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Lessons Learned from the U.K.’s ‘Retrofit for the Future...

Lessons Learned from the U.K.’s ‘Retrofit for the Future’ Scheme

In 2009, the government funded Technology Strategy Board (T.S.B.) implemented a £17m programme called Retrofit for the Future.  The aim of the project was to kick-start retrofitting in the United Kingdom’s social housing stock.  The sustainable building association, AECB were asked to develop performance targets for the project:   Energy targets were based on an 80%

by Laura Paterson February 10, 2012 No comments

U.K.’s Retrofit for the FutureIn 2009, the government funded Technology Strategy Board (T.S.B.) implemented a £17m programme called Retrofit for the FutureThe aim of the project was to kick-start retrofitting in the United Kingdom’s social housing stock.  The sustainable building association, AECB were asked to develop performance targets for the project:   Energy targets were based on an 80% reduction in CO₂ from an average 1990 baseline for a typical 80m² semi-detached house of 97 kg CO₂/m².yr.

The project tested a variety of different retrofit solutions in 119 homes as well as a range of products to establish research that could educate the construction industry on which solutions work for different building types, issues to consider, and how this can be rolled out to the rest of the existing housing stock.  At present, the project houses are mostly completed and the Energy Saving Trust has been tasked with monitoring their performance over the next 24 months.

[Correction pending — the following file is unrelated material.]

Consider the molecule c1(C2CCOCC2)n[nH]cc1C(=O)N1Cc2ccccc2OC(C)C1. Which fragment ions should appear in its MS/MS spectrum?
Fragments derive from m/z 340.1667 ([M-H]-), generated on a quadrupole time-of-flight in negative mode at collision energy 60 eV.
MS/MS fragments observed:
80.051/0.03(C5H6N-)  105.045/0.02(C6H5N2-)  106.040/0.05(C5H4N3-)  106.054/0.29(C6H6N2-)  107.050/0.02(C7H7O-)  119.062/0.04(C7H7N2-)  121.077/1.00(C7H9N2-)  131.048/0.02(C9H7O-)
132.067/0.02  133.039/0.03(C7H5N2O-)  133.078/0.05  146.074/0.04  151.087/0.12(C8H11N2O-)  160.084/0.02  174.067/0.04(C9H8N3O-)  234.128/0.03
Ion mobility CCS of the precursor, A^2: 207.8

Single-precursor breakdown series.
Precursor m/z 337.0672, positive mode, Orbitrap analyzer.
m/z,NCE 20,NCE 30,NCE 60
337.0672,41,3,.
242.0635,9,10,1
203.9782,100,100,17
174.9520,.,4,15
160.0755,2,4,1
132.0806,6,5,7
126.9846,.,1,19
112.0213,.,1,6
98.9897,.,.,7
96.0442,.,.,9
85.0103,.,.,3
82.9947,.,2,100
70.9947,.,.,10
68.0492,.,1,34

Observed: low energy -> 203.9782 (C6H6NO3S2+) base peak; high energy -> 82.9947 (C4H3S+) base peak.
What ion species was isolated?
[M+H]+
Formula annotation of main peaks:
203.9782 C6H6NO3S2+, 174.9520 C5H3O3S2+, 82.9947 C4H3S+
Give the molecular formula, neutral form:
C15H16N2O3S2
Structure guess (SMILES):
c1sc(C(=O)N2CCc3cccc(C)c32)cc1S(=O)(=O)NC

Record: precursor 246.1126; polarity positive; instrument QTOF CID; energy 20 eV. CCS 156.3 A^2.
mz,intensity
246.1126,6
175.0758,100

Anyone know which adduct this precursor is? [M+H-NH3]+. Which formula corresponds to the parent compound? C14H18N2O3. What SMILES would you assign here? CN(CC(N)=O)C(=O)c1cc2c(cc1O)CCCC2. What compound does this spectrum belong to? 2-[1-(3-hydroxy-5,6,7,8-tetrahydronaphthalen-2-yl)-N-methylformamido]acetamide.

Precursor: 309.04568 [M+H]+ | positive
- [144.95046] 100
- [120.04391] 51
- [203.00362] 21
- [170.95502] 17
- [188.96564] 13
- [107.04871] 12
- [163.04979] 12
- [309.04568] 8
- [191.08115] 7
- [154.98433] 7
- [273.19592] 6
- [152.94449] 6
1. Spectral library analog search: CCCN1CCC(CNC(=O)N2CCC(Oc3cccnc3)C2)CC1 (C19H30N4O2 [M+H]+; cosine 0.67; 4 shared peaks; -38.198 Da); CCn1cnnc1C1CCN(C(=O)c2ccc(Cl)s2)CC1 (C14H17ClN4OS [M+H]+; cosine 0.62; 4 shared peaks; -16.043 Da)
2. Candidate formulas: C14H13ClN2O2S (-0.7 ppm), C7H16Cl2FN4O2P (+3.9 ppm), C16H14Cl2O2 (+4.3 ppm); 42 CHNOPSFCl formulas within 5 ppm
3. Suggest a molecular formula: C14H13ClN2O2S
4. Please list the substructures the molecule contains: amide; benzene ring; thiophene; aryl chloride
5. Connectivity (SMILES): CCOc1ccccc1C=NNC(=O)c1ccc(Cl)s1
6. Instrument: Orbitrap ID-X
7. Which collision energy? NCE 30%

Paul Ruyssevelt who worked with TSB on the project, highlighted some early lessons:

  • We're starting to learn things about junctions between wall and floor insulation. We've not had this package of measures before;
  • The high levels of insulation typically mean thick walls, so novel materials like Aerogel are being used;
  • Vacuum glazing was used for some projects, but some had issues with planners;
  • Whole house mechanical ventilation and heat recovery (MVHR) is complex and has significant space requirements, so typically can only be used in extensive refurbishments in decanted properties;
  • 42 of the homes in the programme had both PV and Solar. Given the size of the homes, it is a challenge in roof area availability;
  • Combined heat and power (CHP) produces a relatively small amount of electricity for heat, so you need heat/hot water demand and these properties are trying to reduce that demand, so it is not necessarily the best solution.

Would this research persuade you to refurbish your home?

Credits: Image and data linked to sources.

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Laura Paterson is a graduate of the Mackintosh School of Architecture in Glasgow and Edinburgh College of Art. She holds a B.Arch in Architectural Studies and a PG Diploma in Architecture and is currently studying for a M.Sc Architecture: Advanced E...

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